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Could our livestock sector benefit from genome editing?

Genome editing is seen by many as a way of speeding up genetic progress, but what could the future hold for the technology. 

 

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Researchers have used genome editing to generate hornless cattle.
Researchers have used genome editing to generate hornless cattle.

or centuries farmers have used selective breeding to improve the production, conformation and health traits of their livestock. And with advancements in technology such as artificial insemination and more recently genomics and IVF, the speed of genetic gain has continued to increase.

 

In cattle traditionally it takes at least three years for benefits of superior genetics to be felt and often visible results are only seen after decades of selective breeding.

 

However genome editing claims to provide an answer to this problem, it is it could be used to introduce useful genes into a population even faster than traditional breeding.

 

Prof Mike Coffey, professor of livestock informatics at Scotland’s Rural College (SRUC) says: “Most traits of economic importance in livestock production are polygenic, meaning they are controlled by hundreds or even thousands of genes.

 

“But in some cases phenotypes, can be changed dramatically by just changing one gene, a good example of this is disease resistance in fish.

 

“Changing the base proteins from A to T or C to G means the expression of the gene can be altered significantly, producing a difference in the phenotype.”

 

Research on genome editing to date has mostly looked at making improvements to disease resistance, production and welfare as well as looking for ways to remove allergens from dairy products.

 

Scientist in Brazil recently began a study to address the welfare issues surrounding mechanical dehorning of cattle and aimed to breed a herd of gene-edited polled cattle.

 

They used a bull called Buri, which had a polled gene inserted into its genome through gene editing.

However, in the case of Buri, it was discovered, accidentally, that not only had the intended DNA template attached to the DNA sequence, but the whole plasmid. Essentially, the bull was cross-contaminated with bacterial DNA and 4,000 of his base pairs out of about 3 billion in fact belonged to a bacterial organism.

 

In addition to this, these plasmids often carry genes that are associated with resistance to some antibiotics used to treat common cattle ailments.

 

Although there was no indication the mutation found was unsafe, there was also no guarantee that it was.

 

Heather Lombardi, director of animal bioengineering at the US Food and Drug Administration (FDA) says: “Ultimately the finding shows that scientists still have much to learn about gene editing, and that it clearly is not just a quicker form of selective breeding. It is still a young technology and there are improvements that are still being made.”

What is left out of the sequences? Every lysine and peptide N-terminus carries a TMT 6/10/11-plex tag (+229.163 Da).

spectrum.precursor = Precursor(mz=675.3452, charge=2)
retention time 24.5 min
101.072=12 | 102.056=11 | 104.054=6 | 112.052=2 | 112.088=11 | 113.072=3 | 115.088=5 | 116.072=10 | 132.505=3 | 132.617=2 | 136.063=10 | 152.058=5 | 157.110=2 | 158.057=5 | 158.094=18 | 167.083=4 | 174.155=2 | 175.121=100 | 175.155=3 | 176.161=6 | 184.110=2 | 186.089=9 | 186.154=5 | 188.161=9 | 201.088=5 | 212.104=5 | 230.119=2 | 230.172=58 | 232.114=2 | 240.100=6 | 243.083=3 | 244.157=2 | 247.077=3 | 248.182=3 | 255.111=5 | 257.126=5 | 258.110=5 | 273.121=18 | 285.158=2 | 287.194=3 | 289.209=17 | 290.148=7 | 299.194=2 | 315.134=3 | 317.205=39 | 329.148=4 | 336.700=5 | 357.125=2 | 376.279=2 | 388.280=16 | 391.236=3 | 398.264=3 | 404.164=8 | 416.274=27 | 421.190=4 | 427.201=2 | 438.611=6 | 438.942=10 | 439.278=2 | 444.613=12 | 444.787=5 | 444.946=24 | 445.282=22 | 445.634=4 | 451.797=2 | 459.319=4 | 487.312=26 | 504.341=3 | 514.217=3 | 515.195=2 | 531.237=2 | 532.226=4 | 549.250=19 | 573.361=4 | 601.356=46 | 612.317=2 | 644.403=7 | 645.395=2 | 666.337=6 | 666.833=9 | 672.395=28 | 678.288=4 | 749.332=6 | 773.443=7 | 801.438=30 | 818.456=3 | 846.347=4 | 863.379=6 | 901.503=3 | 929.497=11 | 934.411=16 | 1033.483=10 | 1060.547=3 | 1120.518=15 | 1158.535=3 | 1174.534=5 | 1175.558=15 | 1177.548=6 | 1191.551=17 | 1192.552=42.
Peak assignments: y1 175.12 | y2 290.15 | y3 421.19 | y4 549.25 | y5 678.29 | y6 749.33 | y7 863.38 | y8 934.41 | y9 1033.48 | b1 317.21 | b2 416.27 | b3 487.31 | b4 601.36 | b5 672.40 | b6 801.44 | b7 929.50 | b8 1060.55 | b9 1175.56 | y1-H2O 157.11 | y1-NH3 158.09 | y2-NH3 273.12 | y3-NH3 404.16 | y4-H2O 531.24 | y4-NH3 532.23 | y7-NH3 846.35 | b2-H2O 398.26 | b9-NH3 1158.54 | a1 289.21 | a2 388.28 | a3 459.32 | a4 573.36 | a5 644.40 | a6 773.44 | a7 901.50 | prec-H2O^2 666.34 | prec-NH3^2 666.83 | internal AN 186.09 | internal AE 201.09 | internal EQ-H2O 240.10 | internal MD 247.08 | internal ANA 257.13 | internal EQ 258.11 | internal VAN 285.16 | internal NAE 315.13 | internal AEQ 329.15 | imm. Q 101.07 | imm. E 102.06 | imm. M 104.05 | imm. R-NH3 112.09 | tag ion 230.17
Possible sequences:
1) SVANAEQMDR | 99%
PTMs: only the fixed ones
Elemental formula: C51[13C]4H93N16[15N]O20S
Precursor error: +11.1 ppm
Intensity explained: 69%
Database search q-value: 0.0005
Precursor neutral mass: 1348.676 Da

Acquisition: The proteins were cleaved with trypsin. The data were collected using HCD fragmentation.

Gene editing and genetic modification is not permitted in the UK for use in commercial agriculture and it is currently illegal for any animal which has been genetically engineered, or originates from parents which have, to enter the food chain.

How does gene editing work?

Gene editing is carried out by using enzymes which act like molecular scissors and are used to cut the DNA in very specific targeted positions. When the DNA is broken, the cell wants to repair itself, and this repair process can then be manipulated by scientists by inserting new material called DNA templates.

 

The DNA templates are introduced into the cell using a vector, usually a bacterial molecule called a plasmid. The DNA template then attaches to the newly exposed ends of DNA where the cut took place, changing the sequence and ultimately the expression of the gene.

 

Prof Coffey says: “There are significant differences between genome editing and genetic modification (GM).

“Gene editing only requires the base protein to be changed, a switch that could easily happen naturally as a mutation, however GM refers to inserting DNA from different species to gain desirable traits.”

 

“If gene editing is going to be able to be used and be accepted by consumers it is important it does not get put under the GM banner.”

 

Prof Coffey says people’s perceptions change depending on the circumstances, if grass could be genetically altered so that when cows eat it they would produce less methane people may feel this is more acceptable in the face of impending climate change.

 

He says, for genome editing to gain a license for general use it will have to satisfy the food standards agency (FSA) that consumers will not be offended by it.

 

“We will have to prove that it is beneficial, it is probably best to start with looking at disease resistance or environmental benefits which could be gained. I think consumers would be less likely to support gene editing for simply producing better tasting meat or eggs.”

 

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